IRVINE, Calif. -- Inscent, Inc. has received a Small Business Innovative Research (SBIR) grant from the National Institutes of Health to develop a new generation of highly efficient, environmentally responsible mosquito repellents that eclipse current products while safely providing protection from the Anopheles gambiae mosquito species, a carrier of malaria.
Insect-borne diseases have posed the largest public health threat in humankind's recorded history, and malaria affects more than 300 million people worldwide. As malaria spreads into areas it was once considered eradicated, increasingly stringent environmental regulations have greatly limited the resources available to healthcare agencies and governments worldwide to fight mosquito populations. Existing repellents do not provide adequate protection against all disease-carrying mosquito species, are not indicated for use on young children, and are tainted with consumer concerns regarding their overall safety.
Inscent, Inc. has employed cutting-edge research to develop a series of platform technologies enabling the rapid development of non-toxic, highly efficient insect pest control products, each targeted against a specific insect species. Inscent has taken advantage of the recent Anopheles gambiae genomic sequence data in its product development. Inscent's products do not harm the environment, do not interfere with integrated pest management strategies that may already be in place, and do not harm humans, pets, or even beneficial (e.g., predatory) insect species.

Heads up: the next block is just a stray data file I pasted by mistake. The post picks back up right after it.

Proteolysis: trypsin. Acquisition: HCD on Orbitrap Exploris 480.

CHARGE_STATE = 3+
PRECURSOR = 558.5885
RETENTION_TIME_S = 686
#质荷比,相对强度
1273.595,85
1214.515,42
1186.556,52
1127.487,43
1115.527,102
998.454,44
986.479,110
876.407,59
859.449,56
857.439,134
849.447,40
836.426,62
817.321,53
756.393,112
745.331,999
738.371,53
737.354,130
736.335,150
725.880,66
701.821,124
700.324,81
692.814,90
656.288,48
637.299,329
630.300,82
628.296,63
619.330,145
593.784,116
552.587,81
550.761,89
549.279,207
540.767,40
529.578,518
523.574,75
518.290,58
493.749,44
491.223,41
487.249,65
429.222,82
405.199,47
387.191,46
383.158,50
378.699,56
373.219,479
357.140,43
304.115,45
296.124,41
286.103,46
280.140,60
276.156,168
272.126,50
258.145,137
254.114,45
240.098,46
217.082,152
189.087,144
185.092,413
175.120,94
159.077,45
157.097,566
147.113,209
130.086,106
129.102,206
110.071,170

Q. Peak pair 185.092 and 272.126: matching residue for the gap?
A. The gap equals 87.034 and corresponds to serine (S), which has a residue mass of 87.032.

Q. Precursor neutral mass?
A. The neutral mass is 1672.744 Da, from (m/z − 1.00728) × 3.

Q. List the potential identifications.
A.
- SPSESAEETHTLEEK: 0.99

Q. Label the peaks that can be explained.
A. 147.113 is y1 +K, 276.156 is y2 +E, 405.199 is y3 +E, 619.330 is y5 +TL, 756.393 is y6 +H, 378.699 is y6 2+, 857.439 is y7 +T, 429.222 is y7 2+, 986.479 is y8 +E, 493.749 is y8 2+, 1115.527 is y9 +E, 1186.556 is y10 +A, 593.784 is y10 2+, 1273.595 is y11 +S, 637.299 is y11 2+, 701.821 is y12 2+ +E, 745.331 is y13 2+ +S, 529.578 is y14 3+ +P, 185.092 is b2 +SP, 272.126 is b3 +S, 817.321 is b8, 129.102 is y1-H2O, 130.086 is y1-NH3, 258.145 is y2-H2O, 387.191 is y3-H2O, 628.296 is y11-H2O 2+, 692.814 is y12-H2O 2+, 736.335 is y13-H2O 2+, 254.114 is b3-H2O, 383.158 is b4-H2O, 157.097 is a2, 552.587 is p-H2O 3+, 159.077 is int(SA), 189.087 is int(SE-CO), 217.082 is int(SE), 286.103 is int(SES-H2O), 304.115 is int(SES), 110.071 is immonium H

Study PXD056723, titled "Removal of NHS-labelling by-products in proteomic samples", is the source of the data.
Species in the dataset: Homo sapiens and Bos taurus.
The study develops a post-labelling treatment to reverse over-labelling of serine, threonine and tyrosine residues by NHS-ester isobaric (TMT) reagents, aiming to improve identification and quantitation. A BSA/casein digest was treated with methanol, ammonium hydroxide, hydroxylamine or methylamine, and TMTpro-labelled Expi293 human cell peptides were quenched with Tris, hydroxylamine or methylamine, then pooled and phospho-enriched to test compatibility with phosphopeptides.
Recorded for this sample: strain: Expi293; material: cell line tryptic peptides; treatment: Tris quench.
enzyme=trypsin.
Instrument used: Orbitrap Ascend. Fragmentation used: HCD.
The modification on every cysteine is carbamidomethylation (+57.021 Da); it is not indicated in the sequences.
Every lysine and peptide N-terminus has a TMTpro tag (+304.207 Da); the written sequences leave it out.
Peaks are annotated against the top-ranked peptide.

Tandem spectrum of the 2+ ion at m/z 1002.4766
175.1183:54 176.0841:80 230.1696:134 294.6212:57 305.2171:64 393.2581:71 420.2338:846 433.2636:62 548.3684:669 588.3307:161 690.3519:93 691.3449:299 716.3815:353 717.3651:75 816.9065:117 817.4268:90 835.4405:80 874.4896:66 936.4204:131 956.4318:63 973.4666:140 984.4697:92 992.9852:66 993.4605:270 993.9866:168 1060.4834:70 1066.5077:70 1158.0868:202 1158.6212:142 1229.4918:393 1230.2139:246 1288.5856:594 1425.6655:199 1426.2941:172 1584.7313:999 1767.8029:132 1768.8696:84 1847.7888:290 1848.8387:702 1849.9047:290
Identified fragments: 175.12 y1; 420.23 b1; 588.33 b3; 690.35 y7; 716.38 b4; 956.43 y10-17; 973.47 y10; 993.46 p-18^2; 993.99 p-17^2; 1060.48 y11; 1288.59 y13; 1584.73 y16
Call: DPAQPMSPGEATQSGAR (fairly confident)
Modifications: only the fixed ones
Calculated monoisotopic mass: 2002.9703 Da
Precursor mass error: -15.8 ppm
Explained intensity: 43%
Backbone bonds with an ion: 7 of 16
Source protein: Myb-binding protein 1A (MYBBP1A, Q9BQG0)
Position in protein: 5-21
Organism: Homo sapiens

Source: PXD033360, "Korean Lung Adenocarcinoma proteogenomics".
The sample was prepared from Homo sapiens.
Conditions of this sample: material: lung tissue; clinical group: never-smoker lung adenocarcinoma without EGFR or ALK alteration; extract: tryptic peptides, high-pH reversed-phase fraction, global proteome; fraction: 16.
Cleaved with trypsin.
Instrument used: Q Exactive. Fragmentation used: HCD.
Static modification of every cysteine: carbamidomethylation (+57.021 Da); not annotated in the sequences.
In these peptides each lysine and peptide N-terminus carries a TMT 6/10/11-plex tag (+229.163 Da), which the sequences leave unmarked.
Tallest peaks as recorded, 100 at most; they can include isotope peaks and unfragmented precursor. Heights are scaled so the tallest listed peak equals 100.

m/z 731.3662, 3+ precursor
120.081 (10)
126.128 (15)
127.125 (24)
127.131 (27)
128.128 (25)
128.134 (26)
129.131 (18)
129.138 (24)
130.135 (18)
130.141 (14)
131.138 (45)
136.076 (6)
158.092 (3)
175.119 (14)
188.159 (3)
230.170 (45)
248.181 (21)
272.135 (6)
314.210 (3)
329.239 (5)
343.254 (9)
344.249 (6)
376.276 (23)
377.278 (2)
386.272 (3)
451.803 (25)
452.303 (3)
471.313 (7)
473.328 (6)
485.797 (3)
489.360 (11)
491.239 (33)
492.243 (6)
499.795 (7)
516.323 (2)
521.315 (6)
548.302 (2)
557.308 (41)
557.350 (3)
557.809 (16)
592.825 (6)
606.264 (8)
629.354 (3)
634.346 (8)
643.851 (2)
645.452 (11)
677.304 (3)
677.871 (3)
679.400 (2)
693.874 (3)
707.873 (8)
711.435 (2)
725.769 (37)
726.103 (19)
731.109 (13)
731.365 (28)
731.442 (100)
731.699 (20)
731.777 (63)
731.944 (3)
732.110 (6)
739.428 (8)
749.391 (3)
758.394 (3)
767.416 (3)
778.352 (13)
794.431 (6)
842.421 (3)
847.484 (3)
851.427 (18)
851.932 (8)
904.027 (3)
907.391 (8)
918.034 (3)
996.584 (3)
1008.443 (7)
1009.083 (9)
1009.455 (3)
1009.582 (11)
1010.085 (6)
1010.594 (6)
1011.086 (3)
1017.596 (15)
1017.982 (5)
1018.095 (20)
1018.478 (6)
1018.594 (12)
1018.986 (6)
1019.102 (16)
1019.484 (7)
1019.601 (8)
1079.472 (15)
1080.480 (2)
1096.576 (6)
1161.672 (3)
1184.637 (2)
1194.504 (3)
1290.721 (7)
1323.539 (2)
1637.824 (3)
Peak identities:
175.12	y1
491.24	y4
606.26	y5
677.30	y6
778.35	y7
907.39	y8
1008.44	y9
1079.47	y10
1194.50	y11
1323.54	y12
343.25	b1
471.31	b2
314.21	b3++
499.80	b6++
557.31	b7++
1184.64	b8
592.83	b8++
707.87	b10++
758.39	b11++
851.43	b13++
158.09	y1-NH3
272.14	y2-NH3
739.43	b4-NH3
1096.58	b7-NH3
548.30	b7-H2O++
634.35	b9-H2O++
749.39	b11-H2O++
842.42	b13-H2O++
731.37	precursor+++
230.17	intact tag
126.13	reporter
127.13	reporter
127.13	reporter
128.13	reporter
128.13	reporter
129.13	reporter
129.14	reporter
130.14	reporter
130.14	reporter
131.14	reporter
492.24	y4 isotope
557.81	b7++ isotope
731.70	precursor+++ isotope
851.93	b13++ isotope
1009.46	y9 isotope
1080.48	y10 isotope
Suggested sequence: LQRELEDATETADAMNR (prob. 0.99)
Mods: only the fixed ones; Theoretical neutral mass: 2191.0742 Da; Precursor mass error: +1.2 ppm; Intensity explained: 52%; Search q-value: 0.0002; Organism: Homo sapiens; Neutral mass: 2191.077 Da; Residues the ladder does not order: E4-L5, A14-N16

NIH encourages scientific innovation and discovery through a variety of venues, including the SBIR program. The NIH has agreed to fund prototype development work that will be carried out at Inscent's laboratory in Irvine, Calif. Inscent, Inc. continues deployment of its platform technologies in this project while maintaining its wide development base, that includes products for agricultural, public health, public safety and domestic applications.
Source: Inscent, Inc.